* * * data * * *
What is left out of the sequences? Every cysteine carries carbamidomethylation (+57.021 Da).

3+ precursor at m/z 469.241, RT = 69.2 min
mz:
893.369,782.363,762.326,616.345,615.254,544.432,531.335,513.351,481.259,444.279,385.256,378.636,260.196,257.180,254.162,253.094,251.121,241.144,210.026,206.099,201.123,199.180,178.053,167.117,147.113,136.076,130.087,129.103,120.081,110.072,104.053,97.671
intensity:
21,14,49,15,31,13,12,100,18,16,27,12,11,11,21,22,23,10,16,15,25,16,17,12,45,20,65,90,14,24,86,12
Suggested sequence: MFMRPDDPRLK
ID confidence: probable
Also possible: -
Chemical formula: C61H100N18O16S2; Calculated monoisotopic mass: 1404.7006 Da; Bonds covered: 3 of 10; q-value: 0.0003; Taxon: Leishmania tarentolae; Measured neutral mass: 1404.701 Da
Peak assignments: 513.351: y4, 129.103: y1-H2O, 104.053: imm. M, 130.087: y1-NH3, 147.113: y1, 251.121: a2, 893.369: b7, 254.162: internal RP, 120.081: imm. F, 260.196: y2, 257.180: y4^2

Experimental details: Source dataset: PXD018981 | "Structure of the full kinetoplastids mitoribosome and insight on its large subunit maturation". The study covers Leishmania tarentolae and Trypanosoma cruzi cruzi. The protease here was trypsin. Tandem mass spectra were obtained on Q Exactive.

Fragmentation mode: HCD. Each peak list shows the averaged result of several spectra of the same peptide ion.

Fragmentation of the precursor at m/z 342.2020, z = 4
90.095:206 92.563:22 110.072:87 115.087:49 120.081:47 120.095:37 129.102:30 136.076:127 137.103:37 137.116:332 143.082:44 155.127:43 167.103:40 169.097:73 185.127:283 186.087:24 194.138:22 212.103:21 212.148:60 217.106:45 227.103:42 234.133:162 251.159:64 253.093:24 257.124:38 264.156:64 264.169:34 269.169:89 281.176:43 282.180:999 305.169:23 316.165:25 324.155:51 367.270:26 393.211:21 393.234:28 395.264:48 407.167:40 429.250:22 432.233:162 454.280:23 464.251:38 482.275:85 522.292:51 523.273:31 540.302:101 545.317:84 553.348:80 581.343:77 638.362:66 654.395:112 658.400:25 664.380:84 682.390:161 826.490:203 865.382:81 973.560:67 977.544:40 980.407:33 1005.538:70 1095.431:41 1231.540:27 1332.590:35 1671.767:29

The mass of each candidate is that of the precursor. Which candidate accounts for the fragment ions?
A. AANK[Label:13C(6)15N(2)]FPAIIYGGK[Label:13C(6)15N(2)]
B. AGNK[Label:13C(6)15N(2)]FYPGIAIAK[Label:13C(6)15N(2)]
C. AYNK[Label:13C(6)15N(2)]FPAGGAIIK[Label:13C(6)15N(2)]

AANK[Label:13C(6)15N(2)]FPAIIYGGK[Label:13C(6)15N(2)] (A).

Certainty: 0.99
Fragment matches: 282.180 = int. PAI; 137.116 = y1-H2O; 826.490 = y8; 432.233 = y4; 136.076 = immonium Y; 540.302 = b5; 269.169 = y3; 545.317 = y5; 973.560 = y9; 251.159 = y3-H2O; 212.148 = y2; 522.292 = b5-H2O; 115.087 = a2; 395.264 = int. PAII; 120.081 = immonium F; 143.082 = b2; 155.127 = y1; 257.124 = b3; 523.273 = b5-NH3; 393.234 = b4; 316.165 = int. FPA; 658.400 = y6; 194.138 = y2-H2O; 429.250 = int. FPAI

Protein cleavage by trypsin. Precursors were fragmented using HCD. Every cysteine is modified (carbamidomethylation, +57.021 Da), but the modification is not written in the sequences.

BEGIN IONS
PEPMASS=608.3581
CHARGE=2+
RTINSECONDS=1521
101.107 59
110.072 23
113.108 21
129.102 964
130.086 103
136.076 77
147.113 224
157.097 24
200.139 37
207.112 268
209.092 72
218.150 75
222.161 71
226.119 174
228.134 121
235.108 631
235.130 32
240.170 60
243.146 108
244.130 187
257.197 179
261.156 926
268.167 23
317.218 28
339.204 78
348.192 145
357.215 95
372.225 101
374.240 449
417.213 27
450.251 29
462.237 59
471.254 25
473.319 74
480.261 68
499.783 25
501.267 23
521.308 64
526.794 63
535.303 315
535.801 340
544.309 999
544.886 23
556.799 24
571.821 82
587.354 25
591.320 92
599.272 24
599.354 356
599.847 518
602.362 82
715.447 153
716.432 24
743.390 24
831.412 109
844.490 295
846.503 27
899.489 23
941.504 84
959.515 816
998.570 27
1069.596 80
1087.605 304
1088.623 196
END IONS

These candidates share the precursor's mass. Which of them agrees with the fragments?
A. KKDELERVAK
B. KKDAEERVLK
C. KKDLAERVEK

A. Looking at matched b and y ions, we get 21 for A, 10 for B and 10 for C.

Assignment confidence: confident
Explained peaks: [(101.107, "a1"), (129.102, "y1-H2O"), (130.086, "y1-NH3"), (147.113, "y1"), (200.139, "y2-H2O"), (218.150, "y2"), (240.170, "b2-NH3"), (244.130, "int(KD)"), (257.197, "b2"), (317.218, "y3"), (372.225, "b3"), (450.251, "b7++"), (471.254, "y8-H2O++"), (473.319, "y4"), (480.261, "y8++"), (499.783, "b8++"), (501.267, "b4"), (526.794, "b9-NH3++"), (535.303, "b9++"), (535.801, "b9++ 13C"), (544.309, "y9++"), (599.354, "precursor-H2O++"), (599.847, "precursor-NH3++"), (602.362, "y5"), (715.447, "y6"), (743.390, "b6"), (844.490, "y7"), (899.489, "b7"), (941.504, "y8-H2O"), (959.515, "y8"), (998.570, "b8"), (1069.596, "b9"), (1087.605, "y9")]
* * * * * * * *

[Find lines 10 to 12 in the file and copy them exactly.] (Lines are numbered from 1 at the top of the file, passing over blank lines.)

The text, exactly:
Chemical formula: C61H100N18O16S2; Calculated monoisotopic mass: 1404.7006 Da; Bonds covered: 3 of 10; q-value: 0.0003; Taxon: Leishmania tarentolae; Measured neutral mass: 1404.701 Da
Peak assignments: 513.351: y4, 129.103: y1-H2O, 104.053: imm. M, 130.087: y1-NH3, 147.113: y1, 251.121: a2, 893.369: b7, 254.162: internal RP, 120.081: imm. F, 260.196: y2, 257.180: y4^2

Experimental details: Source dataset: PXD018981 | "Structure of the full kinetoplastids mitoribosome and insight on its large subunit maturation". The study covers Leishmania tarentolae and Trypanosoma cruzi cruzi. The protease here was trypsin. Tandem mass spectra were obtained on Q Exactive.